The Cinema of Ang Lee: The Other Side of the Screen (Directors' Cuts)
Whitney Crothers Dilley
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The first full-length study of its kind, the book investigates recurring themes and motifs across Ang Lee's astonishingly diverse range of works. From the blockbuster, Hulk, to the period drama, Sense and Sensibility, each film is studied in depth to reveal Lee's interest in gender, cultural identity, family ritual and social duty.
The volume not only investigates Lee's greatest successes—Crouching Tiger Hidden Dragon (2000), which transformed the status of Chinese martial arts films across the globe, and Brokeback Mountain (2005), which challenged the reception and presentation of homosexuality in mainstream cinema - it also discusses his earlier works, such as Eat Drink Man Woman (1994) and The Wedding Banquet (1993). By looking at the beginnings of Lee's career, Whitney Crothers Dilley positions the filmmaker's work within the roots of the Taiwan New Cinema movement, as well as the larger context of world cinema. Accessible, lively and incisive, this new addition to our Directors' Cuts series not only provides a valuable academic resource but also an enjoyable read for anyone interested in this acclaimed director.
natural choice for Ang Lee as a topic because it delves into the psychology of the human heart at a crucial moment of change in American history. As noted, through the astonishing diversity of his earlier ﬁlms, Lee has dealt repeatedly with topics that displayed keen cultural and historical insight. For example, Lee’s early works such as Pushing Hands, The Wedding Banquet, and Eat Drink Man Woman helped to demonstrate the eﬀects of globalization and culture clash; these themes in Lee’s work from
the government relent and allow the ﬁlm open distribution in Taiwan. Taiwanese ﬁlms are increasingly recognized as an important development in the arena of world cinema, in terms of both aesthetic quality and for their liberalizing eﬀects on Taiwan government and society. The major Taiwan ﬁlm directors who have won international attention and acclaim are Hou Hsiao-hsien, Edward Yang, Ang Lee, and Tsai Ming-liang. Hou Hsiao-hsien was one of the key ﬁgures in the early cinematic movement known as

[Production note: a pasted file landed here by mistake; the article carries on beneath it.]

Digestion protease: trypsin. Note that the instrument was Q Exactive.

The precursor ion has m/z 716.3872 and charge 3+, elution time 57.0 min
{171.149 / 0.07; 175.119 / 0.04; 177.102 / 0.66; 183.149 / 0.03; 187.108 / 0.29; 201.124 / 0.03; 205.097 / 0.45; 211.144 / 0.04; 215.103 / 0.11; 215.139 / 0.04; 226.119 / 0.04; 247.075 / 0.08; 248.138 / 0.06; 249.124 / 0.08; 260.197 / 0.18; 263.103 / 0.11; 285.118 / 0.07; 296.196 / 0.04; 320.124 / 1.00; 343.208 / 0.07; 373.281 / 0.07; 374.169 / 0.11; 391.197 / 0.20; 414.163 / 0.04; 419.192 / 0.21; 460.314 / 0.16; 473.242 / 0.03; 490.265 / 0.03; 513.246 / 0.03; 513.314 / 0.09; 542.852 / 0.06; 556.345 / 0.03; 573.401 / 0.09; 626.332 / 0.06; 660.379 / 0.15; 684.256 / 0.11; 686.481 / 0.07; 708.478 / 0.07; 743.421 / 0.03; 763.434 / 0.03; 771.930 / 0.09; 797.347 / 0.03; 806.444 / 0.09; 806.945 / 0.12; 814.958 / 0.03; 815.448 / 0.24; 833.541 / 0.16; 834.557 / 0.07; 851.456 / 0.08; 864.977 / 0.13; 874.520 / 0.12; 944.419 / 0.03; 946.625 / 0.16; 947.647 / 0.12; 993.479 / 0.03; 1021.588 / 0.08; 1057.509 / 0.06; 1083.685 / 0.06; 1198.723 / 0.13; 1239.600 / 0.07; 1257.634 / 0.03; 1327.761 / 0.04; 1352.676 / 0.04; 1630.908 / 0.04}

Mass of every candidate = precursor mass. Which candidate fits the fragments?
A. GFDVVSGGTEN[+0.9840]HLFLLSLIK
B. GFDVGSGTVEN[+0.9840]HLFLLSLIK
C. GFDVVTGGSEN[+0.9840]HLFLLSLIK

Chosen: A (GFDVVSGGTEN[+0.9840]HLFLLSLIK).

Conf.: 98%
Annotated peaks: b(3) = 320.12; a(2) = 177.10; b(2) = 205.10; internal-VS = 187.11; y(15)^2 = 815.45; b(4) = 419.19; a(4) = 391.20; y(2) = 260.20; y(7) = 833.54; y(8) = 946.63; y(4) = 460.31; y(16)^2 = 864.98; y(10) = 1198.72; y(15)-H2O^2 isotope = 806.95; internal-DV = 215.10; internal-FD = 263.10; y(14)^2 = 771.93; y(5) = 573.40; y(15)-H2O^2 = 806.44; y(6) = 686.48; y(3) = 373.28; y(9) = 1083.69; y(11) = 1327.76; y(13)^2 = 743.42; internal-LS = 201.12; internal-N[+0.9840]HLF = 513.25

Mario Moretti (Daniel J. Travanti), a former political activist and writer who, aging into his sixties, urgently needs some money to pay oﬀ a gambling debt. Her boyfriend borrows some money from his friends to pay the old man so he and Siao Yu can fake a marriage as husband and wife. While Immigration and Naturalization Service (INS) agents check on them repeatedly to make sure it is a legitimate marriage, the story takes some moving turns before the Green Card is ﬁnally granted. Rene Liu, whose
screenplay by James Schamus develops Moody’s ideas through broken sentences, unﬁnished thoughts, and interrupted communications. This creates a marvelous sense of T H E I C E S TO R M 99 abstraction and fragmentation; at the same time, the viewer is able to piece together the bits of dialogue to come to a more complete understanding of the characters. As has been mentioned, this fragmented eﬀect is similar to cubist art, where small segments of the picture can be observed from diﬀerent
ﬁgure of the Hulk, who longs to be loved and accepted, embracing his girlfriend Betty tenderly after going on a wild, untamed rampage, is a pathetic one, as is the image of the Hulk plummeting forlornly back to earth after hanging onto the fuselage of an airplane. No one wants him—he is completely rejected by humanity. He is the ultimate antihero. Perhaps Lee was facing an impossible task as he attempted to win the audience’s sympathy, understanding, or aﬀection for the disenchanting Hulk. The